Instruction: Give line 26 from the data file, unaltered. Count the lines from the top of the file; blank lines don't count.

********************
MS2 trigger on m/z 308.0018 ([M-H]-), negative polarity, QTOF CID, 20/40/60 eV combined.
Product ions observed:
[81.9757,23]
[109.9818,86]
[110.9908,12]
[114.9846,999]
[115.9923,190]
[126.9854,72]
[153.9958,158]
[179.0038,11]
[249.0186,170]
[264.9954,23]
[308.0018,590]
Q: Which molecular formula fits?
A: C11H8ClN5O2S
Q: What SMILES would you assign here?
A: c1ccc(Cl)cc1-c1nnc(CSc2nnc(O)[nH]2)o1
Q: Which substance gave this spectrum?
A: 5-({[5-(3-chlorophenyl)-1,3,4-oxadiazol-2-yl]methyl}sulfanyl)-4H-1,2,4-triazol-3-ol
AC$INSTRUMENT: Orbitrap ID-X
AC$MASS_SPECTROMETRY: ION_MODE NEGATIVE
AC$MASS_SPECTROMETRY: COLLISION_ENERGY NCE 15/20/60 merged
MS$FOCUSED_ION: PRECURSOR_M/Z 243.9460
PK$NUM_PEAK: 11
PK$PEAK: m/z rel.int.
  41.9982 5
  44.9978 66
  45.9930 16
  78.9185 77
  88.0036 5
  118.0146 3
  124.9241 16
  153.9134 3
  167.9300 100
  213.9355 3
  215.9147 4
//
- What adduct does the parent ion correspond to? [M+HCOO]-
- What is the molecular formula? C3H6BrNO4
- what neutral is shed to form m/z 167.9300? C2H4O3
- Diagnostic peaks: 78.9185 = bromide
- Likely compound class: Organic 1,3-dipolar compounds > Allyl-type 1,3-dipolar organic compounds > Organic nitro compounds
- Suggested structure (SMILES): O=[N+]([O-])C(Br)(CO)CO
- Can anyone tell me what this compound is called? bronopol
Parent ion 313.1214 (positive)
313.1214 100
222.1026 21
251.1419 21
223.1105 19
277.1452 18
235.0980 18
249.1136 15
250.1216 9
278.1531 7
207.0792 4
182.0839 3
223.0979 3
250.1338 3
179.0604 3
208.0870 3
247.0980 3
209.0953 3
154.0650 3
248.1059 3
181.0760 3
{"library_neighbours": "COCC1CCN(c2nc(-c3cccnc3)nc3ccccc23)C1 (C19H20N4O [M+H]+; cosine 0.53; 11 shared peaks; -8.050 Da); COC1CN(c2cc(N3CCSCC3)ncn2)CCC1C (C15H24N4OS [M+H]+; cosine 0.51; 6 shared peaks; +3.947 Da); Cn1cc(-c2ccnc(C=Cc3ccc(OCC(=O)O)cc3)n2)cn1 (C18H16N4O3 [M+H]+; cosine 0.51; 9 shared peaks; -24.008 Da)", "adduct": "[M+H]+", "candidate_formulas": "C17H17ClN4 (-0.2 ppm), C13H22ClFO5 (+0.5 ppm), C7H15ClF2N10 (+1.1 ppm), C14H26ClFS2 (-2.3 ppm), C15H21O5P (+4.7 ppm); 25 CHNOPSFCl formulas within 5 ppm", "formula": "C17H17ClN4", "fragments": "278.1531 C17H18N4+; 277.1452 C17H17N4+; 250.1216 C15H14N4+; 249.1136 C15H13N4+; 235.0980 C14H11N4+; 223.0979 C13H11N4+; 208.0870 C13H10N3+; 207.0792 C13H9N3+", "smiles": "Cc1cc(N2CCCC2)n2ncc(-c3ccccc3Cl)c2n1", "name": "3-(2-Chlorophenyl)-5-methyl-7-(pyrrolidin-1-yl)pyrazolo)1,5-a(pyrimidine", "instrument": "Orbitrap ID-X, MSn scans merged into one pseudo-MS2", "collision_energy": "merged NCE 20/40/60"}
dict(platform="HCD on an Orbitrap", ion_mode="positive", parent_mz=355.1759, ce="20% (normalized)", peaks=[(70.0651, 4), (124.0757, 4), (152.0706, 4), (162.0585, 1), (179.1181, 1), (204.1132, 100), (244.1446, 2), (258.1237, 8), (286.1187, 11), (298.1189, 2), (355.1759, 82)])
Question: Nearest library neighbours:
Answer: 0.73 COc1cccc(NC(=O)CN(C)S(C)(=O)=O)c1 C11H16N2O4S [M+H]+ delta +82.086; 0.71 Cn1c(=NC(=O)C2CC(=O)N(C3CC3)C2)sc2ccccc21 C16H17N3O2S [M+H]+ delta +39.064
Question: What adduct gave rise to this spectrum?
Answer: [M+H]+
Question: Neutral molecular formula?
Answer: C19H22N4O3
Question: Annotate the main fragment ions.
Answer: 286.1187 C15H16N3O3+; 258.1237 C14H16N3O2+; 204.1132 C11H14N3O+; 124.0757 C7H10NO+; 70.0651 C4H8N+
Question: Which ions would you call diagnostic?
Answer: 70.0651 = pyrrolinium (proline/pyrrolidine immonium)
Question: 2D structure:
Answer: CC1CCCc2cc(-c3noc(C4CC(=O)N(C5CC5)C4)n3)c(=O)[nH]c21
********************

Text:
  41.9982 5